Have you ever heard of aging in place? This theory alludes to seniors who are able to stay in one locale through the later years of their life while still having access to the levels of care they need. When trying to decide on a senior living community for your loved one, this is something to consider. As you look at potential communities, you should learn about each one's continuum of care, or how they help seniors transition from needing little help to requiring one-on-one assistance.
Understanding continuum of care
Sarah is 84 and she fell last week, requiring a hip replacement. To help Sarah recover and gain confidence in her mobility, she is staying at a senior community that provides post-surgical stay. This several week or multi-month program gives Sarah an apartment to reside in that is built for individuals with mobility issues. While she learns how to use her new hip, Sarah will take medications and attend physical therapy appointments, likely onsite.
While there, Sarah realizes that it's really nice to not have to cook every meal or clean up after her home. In fact, Sarah's family loves knowing she is safe and being looked after, and they encourage her to consider moving to assisted living full time. There she can still maintain her independence and freedom, leaving as she pleases and receiving care that reflects her abilities after surgery. Sarah decides to stay.
In a few years, Sarah may realize she needs more help than she has access to in assisted living. Perhaps she is developing dementia, forgetting her keys and purse and even experiencing confusion about how to navigate the community. The senior living staff will take note of these changes, and call a meeting with her designated family members and possibly her doctor to share a recommendation that Sarah move to memory care.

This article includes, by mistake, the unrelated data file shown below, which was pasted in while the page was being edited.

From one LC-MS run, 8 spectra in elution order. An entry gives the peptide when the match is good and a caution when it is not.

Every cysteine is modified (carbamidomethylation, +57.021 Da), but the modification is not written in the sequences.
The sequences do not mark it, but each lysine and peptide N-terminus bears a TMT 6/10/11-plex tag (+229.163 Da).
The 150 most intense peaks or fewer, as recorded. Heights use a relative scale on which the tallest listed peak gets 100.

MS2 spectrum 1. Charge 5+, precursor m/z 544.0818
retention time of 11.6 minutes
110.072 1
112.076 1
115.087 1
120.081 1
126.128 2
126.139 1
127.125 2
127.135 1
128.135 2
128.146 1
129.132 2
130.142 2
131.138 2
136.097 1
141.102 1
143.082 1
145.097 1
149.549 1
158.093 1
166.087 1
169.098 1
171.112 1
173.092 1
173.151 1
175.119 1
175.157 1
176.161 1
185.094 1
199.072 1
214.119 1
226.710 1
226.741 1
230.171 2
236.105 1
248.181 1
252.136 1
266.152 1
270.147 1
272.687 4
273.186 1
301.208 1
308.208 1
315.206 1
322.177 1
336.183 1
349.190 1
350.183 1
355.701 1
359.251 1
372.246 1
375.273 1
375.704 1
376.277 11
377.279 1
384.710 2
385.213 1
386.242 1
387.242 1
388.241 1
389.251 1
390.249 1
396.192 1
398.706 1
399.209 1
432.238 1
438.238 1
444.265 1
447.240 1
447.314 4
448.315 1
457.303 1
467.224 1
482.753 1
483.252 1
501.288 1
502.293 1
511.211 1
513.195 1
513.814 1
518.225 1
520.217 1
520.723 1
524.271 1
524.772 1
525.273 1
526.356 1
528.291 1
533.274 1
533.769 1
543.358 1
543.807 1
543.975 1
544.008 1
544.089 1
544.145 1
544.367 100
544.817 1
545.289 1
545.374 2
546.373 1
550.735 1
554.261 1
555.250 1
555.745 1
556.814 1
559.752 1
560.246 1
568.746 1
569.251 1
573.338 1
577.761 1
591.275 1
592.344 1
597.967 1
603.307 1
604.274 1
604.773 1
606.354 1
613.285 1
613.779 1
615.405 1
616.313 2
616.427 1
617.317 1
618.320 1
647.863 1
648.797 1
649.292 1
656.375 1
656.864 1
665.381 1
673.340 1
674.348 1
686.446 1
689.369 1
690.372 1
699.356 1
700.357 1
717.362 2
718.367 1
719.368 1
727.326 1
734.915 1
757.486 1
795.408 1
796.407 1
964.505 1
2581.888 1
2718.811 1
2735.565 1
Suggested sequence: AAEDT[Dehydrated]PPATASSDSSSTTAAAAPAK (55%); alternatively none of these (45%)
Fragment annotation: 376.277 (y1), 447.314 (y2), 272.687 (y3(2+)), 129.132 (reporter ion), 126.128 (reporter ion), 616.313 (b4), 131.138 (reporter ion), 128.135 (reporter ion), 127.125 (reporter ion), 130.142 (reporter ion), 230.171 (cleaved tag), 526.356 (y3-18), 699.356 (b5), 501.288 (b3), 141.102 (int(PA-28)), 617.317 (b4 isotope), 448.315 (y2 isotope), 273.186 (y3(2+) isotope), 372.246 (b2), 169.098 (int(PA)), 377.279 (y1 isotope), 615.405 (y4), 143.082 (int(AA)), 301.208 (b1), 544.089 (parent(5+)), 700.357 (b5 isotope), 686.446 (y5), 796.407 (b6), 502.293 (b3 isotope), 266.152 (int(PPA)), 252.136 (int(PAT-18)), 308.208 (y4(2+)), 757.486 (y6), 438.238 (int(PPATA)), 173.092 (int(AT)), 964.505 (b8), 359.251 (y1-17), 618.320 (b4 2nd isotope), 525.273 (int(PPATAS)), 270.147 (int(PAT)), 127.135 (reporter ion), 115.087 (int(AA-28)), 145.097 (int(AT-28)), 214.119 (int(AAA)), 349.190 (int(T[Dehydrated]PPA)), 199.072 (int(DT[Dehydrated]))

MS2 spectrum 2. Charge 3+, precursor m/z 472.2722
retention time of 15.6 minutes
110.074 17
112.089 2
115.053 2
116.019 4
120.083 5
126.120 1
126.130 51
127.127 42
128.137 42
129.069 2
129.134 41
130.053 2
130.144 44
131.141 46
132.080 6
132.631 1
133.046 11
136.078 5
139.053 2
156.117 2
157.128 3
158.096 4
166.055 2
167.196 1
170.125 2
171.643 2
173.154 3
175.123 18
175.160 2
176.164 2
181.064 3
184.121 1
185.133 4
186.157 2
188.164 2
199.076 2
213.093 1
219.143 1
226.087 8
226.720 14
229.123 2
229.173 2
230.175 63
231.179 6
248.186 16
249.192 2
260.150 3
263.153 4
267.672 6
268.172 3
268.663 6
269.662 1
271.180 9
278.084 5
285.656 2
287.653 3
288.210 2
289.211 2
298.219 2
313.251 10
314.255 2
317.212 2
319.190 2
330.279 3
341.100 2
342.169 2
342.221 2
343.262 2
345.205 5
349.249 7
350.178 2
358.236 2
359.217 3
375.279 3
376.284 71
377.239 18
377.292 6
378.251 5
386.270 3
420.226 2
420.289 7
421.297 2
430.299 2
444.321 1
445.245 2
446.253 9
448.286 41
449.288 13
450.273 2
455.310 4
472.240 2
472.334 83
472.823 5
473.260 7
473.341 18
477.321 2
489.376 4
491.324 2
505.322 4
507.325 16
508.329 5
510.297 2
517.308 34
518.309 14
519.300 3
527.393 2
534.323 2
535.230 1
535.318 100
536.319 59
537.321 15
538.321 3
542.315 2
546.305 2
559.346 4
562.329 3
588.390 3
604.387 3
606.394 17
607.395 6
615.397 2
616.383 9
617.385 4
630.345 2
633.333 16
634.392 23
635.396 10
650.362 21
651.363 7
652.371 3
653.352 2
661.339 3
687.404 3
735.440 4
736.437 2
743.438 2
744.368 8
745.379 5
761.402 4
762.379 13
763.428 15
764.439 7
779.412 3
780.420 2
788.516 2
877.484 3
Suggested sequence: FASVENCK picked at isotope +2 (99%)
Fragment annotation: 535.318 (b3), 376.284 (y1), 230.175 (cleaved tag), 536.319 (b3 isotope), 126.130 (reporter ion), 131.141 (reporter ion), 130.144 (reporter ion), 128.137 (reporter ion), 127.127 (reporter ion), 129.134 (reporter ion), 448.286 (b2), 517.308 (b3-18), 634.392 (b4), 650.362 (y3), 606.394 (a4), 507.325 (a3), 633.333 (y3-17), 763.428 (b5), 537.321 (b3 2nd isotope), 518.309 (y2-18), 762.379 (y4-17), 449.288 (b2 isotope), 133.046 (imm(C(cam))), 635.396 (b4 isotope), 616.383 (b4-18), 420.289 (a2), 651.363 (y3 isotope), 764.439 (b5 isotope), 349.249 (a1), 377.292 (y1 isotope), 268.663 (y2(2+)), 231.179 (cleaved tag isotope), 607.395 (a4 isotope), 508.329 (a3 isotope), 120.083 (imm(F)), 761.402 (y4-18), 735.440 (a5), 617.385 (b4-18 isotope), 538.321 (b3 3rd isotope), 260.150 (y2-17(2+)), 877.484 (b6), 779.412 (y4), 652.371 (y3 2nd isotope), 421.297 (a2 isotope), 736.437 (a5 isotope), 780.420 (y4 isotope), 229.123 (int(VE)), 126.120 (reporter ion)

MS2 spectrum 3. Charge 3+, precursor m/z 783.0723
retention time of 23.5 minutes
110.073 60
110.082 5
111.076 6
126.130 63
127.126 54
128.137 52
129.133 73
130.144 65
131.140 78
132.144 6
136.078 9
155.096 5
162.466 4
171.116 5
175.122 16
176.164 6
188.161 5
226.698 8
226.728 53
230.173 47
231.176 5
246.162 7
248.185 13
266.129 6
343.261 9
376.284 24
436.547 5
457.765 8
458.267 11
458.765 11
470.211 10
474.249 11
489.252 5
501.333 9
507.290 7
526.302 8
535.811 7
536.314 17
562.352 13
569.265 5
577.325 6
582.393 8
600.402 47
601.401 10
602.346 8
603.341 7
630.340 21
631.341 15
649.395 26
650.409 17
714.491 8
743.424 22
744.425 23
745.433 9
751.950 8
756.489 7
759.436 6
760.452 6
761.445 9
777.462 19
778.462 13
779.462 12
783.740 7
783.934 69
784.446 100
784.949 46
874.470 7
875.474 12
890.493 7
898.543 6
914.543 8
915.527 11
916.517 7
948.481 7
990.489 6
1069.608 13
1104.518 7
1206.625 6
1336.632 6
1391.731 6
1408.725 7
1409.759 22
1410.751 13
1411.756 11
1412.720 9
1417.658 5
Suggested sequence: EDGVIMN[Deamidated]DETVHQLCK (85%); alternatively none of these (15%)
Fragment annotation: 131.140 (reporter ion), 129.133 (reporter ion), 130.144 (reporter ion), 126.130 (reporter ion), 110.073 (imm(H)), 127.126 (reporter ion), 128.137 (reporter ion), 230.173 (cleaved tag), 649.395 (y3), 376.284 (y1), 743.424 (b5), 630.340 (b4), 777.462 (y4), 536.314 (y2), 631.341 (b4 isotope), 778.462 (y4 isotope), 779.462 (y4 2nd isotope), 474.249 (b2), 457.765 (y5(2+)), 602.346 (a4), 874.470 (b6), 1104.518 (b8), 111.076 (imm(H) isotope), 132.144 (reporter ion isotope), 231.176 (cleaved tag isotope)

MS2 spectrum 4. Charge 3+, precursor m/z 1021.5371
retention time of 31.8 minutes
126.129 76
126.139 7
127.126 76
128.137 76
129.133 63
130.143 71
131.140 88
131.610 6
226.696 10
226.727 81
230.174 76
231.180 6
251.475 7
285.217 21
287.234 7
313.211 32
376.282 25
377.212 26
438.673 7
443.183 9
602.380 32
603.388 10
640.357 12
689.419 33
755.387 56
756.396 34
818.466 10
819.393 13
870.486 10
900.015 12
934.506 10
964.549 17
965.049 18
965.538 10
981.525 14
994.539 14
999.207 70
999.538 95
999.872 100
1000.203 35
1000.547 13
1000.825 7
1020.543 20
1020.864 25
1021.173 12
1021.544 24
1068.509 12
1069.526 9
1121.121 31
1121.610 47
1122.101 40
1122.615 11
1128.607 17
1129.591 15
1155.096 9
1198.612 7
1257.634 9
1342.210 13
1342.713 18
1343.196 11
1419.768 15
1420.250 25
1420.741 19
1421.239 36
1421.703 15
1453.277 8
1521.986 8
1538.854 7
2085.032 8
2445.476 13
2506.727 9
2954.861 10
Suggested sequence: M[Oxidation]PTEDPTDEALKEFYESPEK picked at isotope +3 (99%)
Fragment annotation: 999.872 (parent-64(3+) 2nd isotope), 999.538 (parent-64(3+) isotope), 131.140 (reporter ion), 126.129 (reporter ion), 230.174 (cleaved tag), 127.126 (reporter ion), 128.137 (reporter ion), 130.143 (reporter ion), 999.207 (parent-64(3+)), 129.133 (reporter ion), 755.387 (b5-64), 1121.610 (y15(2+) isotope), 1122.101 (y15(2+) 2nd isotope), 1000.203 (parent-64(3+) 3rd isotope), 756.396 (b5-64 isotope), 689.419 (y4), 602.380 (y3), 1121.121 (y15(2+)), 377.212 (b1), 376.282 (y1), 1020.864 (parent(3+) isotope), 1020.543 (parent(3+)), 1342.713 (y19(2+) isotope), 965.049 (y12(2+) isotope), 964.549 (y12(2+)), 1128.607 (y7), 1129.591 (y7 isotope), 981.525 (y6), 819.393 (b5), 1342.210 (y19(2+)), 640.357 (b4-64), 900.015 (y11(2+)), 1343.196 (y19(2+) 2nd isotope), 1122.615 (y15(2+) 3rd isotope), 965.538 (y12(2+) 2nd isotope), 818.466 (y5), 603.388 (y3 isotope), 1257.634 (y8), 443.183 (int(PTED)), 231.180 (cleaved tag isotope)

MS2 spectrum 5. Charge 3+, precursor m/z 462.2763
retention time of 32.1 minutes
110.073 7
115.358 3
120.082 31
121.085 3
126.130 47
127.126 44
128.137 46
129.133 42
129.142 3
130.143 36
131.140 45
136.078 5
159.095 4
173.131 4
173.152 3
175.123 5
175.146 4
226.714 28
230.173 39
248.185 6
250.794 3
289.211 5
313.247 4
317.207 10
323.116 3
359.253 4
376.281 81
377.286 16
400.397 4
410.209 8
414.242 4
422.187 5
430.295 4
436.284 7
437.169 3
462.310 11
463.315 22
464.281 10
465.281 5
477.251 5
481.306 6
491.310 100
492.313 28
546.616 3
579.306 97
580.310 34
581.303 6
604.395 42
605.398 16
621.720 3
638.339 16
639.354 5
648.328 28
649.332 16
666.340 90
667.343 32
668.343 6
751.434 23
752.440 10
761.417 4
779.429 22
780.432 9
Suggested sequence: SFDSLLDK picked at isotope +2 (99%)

"Aging in place provides familiarity as seniors needs grow."
Because the community offers memory care onsite, Sarah is able to age in place, or stay in the same locale while still having her changing needs met by professional staff. If she requires assistance with personal hygiene like showering or laundry, she can use these services. When her dementia worsens, someone will wake her up every day and bring her to breakfast. She will also be able to attend events within the community, such as painting or music concerts that help stimulate the mind and even alleviate joint aches.
Moving from post-surgical care to assisted living and then on to memory care will be much easier within the same building or community than it would be moving across town. This is easier on Sarah and on her family, who are glad to know she can be in a familiar place for years to come.
When you tour potential senior living communities, mention their continuum of care. While you can't know what help your senior loved one will need as he or she ages, it is incredibly comforting and helpful to know there are services and staff onsite to provide these resources as necessary.